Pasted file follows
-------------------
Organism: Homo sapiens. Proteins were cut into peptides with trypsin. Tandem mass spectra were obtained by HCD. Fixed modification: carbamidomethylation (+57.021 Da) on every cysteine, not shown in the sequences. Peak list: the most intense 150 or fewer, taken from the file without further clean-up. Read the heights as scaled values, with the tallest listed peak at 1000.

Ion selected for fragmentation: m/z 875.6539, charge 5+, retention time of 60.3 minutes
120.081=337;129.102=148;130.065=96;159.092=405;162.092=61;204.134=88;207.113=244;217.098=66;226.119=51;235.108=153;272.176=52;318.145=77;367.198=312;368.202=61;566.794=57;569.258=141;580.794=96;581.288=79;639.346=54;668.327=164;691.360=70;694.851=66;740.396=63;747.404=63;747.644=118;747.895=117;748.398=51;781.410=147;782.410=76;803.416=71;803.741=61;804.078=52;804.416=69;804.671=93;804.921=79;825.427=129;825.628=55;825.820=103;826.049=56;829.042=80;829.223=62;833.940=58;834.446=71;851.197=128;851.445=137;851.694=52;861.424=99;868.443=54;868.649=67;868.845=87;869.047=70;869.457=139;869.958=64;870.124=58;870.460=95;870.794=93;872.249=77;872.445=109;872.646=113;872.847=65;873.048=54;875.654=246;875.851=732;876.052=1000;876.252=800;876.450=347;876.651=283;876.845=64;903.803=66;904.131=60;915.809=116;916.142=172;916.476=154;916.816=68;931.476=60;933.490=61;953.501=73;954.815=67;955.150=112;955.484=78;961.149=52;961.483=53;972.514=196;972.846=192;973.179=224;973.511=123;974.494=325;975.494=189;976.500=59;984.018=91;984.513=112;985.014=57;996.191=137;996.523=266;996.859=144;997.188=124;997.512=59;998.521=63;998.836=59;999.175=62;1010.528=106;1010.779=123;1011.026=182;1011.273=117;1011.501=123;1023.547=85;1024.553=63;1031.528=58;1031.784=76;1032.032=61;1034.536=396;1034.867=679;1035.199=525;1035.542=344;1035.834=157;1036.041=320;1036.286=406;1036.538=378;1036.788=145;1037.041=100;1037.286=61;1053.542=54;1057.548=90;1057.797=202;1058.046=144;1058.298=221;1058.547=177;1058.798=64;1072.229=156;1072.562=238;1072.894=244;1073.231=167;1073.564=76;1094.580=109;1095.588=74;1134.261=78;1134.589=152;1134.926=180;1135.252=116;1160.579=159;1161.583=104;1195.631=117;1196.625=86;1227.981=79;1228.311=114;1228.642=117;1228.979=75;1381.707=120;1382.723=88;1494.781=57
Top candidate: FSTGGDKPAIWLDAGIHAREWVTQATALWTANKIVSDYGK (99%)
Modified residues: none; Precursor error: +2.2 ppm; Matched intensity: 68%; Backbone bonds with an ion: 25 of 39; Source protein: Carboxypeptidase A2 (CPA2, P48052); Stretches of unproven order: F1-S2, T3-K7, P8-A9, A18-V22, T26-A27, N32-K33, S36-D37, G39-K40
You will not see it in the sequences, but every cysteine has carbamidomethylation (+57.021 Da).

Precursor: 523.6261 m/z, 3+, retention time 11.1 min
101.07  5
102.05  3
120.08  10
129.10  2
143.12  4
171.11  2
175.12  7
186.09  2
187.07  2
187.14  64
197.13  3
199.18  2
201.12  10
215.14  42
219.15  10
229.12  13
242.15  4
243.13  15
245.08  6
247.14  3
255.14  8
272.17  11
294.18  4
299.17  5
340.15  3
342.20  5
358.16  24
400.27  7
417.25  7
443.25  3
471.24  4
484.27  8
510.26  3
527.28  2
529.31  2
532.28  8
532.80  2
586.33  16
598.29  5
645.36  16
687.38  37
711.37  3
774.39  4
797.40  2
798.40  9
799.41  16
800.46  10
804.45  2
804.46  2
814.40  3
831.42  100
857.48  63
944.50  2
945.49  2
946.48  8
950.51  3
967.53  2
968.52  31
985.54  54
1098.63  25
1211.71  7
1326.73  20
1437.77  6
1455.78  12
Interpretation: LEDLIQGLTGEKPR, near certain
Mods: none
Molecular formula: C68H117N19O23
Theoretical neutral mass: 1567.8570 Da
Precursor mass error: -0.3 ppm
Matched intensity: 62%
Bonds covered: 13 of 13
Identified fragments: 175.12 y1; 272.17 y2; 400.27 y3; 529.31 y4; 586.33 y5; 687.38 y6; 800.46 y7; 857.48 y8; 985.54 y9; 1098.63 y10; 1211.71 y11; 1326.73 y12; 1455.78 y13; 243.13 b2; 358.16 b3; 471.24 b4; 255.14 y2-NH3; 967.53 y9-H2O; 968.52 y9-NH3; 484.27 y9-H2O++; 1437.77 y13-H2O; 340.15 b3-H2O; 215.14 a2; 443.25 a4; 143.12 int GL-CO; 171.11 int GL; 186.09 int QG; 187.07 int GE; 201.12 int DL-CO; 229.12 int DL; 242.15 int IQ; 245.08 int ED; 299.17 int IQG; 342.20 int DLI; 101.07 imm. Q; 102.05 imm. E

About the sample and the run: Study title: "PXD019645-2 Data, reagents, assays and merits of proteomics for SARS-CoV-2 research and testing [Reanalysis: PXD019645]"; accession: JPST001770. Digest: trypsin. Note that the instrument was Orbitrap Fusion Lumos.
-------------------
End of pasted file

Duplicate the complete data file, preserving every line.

Organism: Homo sapiens. Proteins were cut into peptides with trypsin. Tandem mass spectra were obtained by HCD. Fixed modification: carbamidomethylation (+57.021 Da) on every cysteine, not shown in the sequences. Peak list: the most intense 150 or fewer, taken from the file without further clean-up. Read the heights as scaled values, with the tallest listed peak at 1000.

Ion selected for fragmentation: m/z 875.6539, charge 5+, retention time of 60.3 minutes
120.081=337;129.102=148;130.065=96;159.092=405;162.092=61;204.134=88;207.113=244;217.098=66;226.119=51;235.108=153;272.176=52;318.145=77;367.198=312;368.202=61;566.794=57;569.258=141;580.794=96;581.288=79;639.346=54;668.327=164;691.360=70;694.851=66;740.396=63;747.404=63;747.644=118;747.895=117;748.398=51;781.410=147;782.410=76;803.416=71;803.741=61;804.078=52;804.416=69;804.671=93;804.921=79;825.427=129;825.628=55;825.820=103;826.049=56;829.042=80;829.223=62;833.940=58;834.446=71;851.197=128;851.445=137;851.694=52;861.424=99;868.443=54;868.649=67;868.845=87;869.047=70;869.457=139;869.958=64;870.124=58;870.460=95;870.794=93;872.249=77;872.445=109;872.646=113;872.847=65;873.048=54;875.654=246;875.851=732;876.052=1000;876.252=800;876.450=347;876.651=283;876.845=64;903.803=66;904.131=60;915.809=116;916.142=172;916.476=154;916.816=68;931.476=60;933.490=61;953.501=73;954.815=67;955.150=112;955.484=78;961.149=52;961.483=53;972.514=196;972.846=192;973.179=224;973.511=123;974.494=325;975.494=189;976.500=59;984.018=91;984.513=112;985.014=57;996.191=137;996.523=266;996.859=144;997.188=124;997.512=59;998.521=63;998.836=59;999.175=62;1010.528=106;1010.779=123;1011.026=182;1011.273=117;1011.501=123;1023.547=85;1024.553=63;1031.528=58;1031.784=76;1032.032=61;1034.536=396;1034.867=679;1035.199=525;1035.542=344;1035.834=157;1036.041=320;1036.286=406;1036.538=378;1036.788=145;1037.041=100;1037.286=61;1053.542=54;1057.548=90;1057.797=202;1058.046=144;1058.298=221;1058.547=177;1058.798=64;1072.229=156;1072.562=238;1072.894=244;1073.231=167;1073.564=76;1094.580=109;1095.588=74;1134.261=78;1134.589=152;1134.926=180;1135.252=116;1160.579=159;1161.583=104;1195.631=117;1196.625=86;1227.981=79;1228.311=114;1228.642=117;1228.979=75;1381.707=120;1382.723=88;1494.781=57
Top candidate: FSTGGDKPAIWLDAGIHAREWVTQATALWTANKIVSDYGK (99%)
Modified residues: none; Precursor error: +2.2 ppm; Matched intensity: 68%; Backbone bonds with an ion: 25 of 39; Source protein: Carboxypeptidase A2 (CPA2, P48052); Stretches of unproven order: F1-S2, T3-K7, P8-A9, A18-V22, T26-A27, N32-K33, S36-D37, G39-K40
You will not see it in the sequences, but every cysteine has carbamidomethylation (+57.021 Da).

Precursor: 523.6261 m/z, 3+, retention time 11.1 min
101.07  5
102.05  3
120.08  10
129.10  2
143.12  4
171.11  2
175.12  7
186.09  2
187.07  2
187.14  64
197.13  3
199.18  2
201.12  10
215.14  42
219.15  10
229.12  13
242.15  4
243.13  15
245.08  6
247.14  3
255.14  8
272.17  11
294.18  4
299.17  5
340.15  3
342.20  5
358.16  24
400.27  7
417.25  7
443.25  3
471.24  4
484.27  8
510.26  3
527.28  2
529.31  2
532.28  8
532.80  2
586.33  16
598.29  5
645.36  16
687.38  37
711.37  3
774.39  4
797.40  2
798.40  9
799.41  16
800.46  10
804.45  2
804.46  2
814.40  3
831.42  100
857.48  63
944.50  2
945.49  2
946.48  8
950.51  3
967.53  2
968.52  31
985.54  54
1098.63  25
1211.71  7
1326.73  20
1437.77  6
1455.78  12
Interpretation: LEDLIQGLTGEKPR, near certain
Mods: none
Molecular formula: C68H117N19O23
Theoretical neutral mass: 1567.8570 Da
Precursor mass error: -0.3 ppm
Matched intensity: 62%
Bonds covered: 13 of 13
Identified fragments: 175.12 y1; 272.17 y2; 400.27 y3; 529.31 y4; 586.33 y5; 687.38 y6; 800.46 y7; 857.48 y8; 985.54 y9; 1098.63 y10; 1211.71 y11; 1326.73 y12; 1455.78 y13; 243.13 b2; 358.16 b3; 471.24 b4; 255.14 y2-NH3; 967.53 y9-H2O; 968.52 y9-NH3; 484.27 y9-H2O++; 1437.77 y13-H2O; 340.15 b3-H2O; 215.14 a2; 443.25 a4; 143.12 int GL-CO; 171.11 int GL; 186.09 int QG; 187.07 int GE; 201.12 int DL-CO; 229.12 int DL; 242.15 int IQ; 245.08 int ED; 299.17 int IQG; 342.20 int DLI; 101.07 imm. Q; 102.05 imm. E

About the sample and the run: Study title: "PXD019645-2 Data, reagents, assays and merits of proteomics for SARS-CoV-2 research and testing [Reanalysis: PXD019645]"; accession: JPST001770. Digest: trypsin. Note that the instrument was Orbitrap Fusion Lumos.